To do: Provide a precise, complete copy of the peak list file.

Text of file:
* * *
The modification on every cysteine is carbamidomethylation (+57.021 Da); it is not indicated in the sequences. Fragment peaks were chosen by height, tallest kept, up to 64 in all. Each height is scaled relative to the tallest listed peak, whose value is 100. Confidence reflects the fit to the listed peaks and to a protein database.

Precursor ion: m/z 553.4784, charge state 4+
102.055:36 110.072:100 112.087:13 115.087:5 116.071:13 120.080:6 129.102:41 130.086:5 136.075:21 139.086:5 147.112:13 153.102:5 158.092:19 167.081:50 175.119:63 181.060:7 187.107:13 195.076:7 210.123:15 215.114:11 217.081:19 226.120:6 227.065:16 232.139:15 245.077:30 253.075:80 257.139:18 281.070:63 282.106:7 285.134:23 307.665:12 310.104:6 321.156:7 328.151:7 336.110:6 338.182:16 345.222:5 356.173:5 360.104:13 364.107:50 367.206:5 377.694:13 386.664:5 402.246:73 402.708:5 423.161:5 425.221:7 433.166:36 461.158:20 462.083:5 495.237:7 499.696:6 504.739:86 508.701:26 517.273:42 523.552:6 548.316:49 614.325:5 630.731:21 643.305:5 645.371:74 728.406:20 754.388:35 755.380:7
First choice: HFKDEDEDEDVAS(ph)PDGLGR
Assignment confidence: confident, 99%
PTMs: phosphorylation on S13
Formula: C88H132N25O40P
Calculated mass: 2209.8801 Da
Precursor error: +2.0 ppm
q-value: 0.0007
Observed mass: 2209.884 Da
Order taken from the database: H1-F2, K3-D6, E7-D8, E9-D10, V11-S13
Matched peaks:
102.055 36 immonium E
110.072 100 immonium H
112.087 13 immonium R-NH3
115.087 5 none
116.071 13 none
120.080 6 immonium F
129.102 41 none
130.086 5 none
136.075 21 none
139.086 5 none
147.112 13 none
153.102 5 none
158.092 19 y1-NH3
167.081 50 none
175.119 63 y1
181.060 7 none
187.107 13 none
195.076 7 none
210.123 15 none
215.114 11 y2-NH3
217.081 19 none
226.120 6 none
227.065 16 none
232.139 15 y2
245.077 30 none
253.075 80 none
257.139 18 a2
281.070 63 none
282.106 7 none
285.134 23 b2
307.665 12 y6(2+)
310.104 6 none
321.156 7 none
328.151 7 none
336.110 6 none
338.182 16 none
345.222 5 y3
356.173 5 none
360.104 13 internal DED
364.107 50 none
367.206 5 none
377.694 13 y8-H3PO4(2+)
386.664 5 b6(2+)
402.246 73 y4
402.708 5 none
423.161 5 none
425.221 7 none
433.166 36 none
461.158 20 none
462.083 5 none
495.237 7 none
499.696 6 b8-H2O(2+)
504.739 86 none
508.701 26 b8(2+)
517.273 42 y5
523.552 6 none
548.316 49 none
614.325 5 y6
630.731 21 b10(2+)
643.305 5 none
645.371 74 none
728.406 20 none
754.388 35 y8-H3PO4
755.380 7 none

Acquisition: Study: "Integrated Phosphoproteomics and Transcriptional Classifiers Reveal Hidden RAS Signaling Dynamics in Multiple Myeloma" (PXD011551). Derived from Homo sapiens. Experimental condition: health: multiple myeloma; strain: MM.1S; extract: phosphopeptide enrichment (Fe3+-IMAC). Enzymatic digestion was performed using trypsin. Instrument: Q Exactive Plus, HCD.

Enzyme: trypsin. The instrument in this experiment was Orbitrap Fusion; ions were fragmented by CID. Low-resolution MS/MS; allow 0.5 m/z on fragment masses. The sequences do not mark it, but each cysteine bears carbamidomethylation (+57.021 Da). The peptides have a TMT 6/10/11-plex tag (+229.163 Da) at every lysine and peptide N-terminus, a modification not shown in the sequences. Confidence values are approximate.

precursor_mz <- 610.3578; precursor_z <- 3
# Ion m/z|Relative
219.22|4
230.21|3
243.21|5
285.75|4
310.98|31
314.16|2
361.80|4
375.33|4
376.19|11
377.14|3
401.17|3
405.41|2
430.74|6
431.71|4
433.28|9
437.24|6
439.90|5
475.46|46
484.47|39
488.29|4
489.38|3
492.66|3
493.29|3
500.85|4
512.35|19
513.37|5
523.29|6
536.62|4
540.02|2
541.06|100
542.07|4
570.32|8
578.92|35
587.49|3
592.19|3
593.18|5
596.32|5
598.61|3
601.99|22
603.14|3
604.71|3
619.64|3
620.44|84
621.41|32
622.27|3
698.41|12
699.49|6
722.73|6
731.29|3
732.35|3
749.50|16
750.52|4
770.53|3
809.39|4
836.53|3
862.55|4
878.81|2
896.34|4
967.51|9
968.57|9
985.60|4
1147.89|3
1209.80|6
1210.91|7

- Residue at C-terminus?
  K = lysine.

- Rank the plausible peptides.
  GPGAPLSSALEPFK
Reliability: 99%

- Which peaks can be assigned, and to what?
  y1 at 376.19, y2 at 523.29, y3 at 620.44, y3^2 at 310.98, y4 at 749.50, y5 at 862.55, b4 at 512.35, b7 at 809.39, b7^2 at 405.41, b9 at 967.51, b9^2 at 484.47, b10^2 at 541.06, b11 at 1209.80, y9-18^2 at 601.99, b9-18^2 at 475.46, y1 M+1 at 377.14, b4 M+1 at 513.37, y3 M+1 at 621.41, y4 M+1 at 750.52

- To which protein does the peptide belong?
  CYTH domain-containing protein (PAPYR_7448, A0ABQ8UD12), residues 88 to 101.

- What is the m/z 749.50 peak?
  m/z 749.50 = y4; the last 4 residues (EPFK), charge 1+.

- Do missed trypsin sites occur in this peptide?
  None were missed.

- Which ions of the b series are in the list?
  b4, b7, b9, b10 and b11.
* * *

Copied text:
The modification on every cysteine is carbamidomethylation (+57.021 Da); it is not indicated in the sequences. Fragment peaks were chosen by height, tallest kept, up to 64 in all. Each height is scaled relative to the tallest listed peak, whose value is 100. Confidence reflects the fit to the listed peaks and to a protein database.

Precursor ion: m/z 553.4784, charge state 4+
102.055:36 110.072:100 112.087:13 115.087:5 116.071:13 120.080:6 129.102:41 130.086:5 136.075:21 139.086:5 147.112:13 153.102:5 158.092:19 167.081:50 175.119:63 181.060:7 187.107:13 195.076:7 210.123:15 215.114:11 217.081:19 226.120:6 227.065:16 232.139:15 245.077:30 253.075:80 257.139:18 281.070:63 282.106:7 285.134:23 307.665:12 310.104:6 321.156:7 328.151:7 336.110:6 338.182:16 345.222:5 356.173:5 360.104:13 364.107:50 367.206:5 377.694:13 386.664:5 402.246:73 402.708:5 423.161:5 425.221:7 433.166:36 461.158:20 462.083:5 495.237:7 499.696:6 504.739:86 508.701:26 517.273:42 523.552:6 548.316:49 614.325:5 630.731:21 643.305:5 645.371:74 728.406:20 754.388:35 755.380:7
First choice: HFKDEDEDEDVAS(ph)PDGLGR
Assignment confidence: confident, 99%
PTMs: phosphorylation on S13
Formula: C88H132N25O40P
Calculated mass: 2209.8801 Da
Precursor error: +2.0 ppm
q-value: 0.0007
Observed mass: 2209.884 Da
Order taken from the database: H1-F2, K3-D6, E7-D8, E9-D10, V11-S13
Matched peaks:
102.055 36 immonium E
110.072 100 immonium H
112.087 13 immonium R-NH3
115.087 5 none
116.071 13 none
120.080 6 immonium F
129.102 41 none
130.086 5 none
136.075 21 none
139.086 5 none
147.112 13 none
153.102 5 none
158.092 19 y1-NH3
167.081 50 none
175.119 63 y1
181.060 7 none
187.107 13 none
195.076 7 none
210.123 15 none
215.114 11 y2-NH3
217.081 19 none
226.120 6 none
227.065 16 none
232.139 15 y2
245.077 30 none
253.075 80 none
257.139 18 a2
281.070 63 none
282.106 7 none
285.134 23 b2
307.665 12 y6(2+)
310.104 6 none
321.156 7 none
328.151 7 none
336.110 6 none
338.182 16 none
345.222 5 y3
356.173 5 none
360.104 13 internal DED
364.107 50 none
367.206 5 none
377.694 13 y8-H3PO4(2+)
386.664 5 b6(2+)
402.246 73 y4
402.708 5 none
423.161 5 none
425.221 7 none
433.166 36 none
461.158 20 none
462.083 5 none
495.237 7 none
499.696 6 b8-H2O(2+)
504.739 86 none
508.701 26 b8(2+)
517.273 42 y5
523.552 6 none
548.316 49 none
614.325 5 y6
630.731 21 b10(2+)
643.305 5 none
645.371 74 none
728.406 20 none
754.388 35 y8-H3PO4
755.380 7 none

Acquisition: Study: "Integrated Phosphoproteomics and Transcriptional Classifiers Reveal Hidden RAS Signaling Dynamics in Multiple Myeloma" (PXD011551). Derived from Homo sapiens. Experimental condition: health: multiple myeloma; strain: MM.1S; extract: phosphopeptide enrichment (Fe3+-IMAC). Enzymatic digestion was performed using trypsin. Instrument: Q Exactive Plus, HCD.

Enzyme: trypsin. The instrument in this experiment was Orbitrap Fusion; ions were fragmented by CID. Low-resolution MS/MS; allow 0.5 m/z on fragment masses. The sequences do not mark it, but each cysteine bears carbamidomethylation (+57.021 Da). The peptides have a TMT 6/10/11-plex tag (+229.163 Da) at every lysine and peptide N-terminus, a modification not shown in the sequences. Confidence values are approximate.

precursor_mz <- 610.3578; precursor_z <- 3
# Ion m/z|Relative
219.22|4
230.21|3
243.21|5
285.75|4
310.98|31
314.16|2
361.80|4
375.33|4
376.19|11
377.14|3
401.17|3
405.41|2
430.74|6
431.71|4
433.28|9
437.24|6
439.90|5
475.46|46
484.47|39
488.29|4
489.38|3
492.66|3
493.29|3
500.85|4
512.35|19
513.37|5
523.29|6
536.62|4
540.02|2
541.06|100
542.07|4
570.32|8
578.92|35
587.49|3
592.19|3
593.18|5
596.32|5
598.61|3
601.99|22
603.14|3
604.71|3
619.64|3
620.44|84
621.41|32
622.27|3
698.41|12
699.49|6
722.73|6
731.29|3
732.35|3
749.50|16
750.52|4
770.53|3
809.39|4
836.53|3
862.55|4
878.81|2
896.34|4
967.51|9
968.57|9
985.60|4
1147.89|3
1209.80|6
1210.91|7

- Residue at C-terminus?
  K = lysine.

- Rank the plausible peptides.
  GPGAPLSSALEPFK
Reliability: 99%

- Which peaks can be assigned, and to what?
  y1 at 376.19, y2 at 523.29, y3 at 620.44, y3^2 at 310.98, y4 at 749.50, y5 at 862.55, b4 at 512.35, b7 at 809.39, b7^2 at 405.41, b9 at 967.51, b9^2 at 484.47, b10^2 at 541.06, b11 at 1209.80, y9-18^2 at 601.99, b9-18^2 at 475.46, y1 M+1 at 377.14, b4 M+1 at 513.37, y3 M+1 at 621.41, y4 M+1 at 750.52

- To which protein does the peptide belong?
  CYTH domain-containing protein (PAPYR_7448, A0ABQ8UD12), residues 88 to 101.

- What is the m/z 749.50 peak?
  m/z 749.50 = y4; the last 4 residues (EPFK), charge 1+.

- Do missed trypsin sites occur in this peptide?
  None were missed.

- Which ions of the b series are in the list?
  b4, b7, b9, b10 and b11.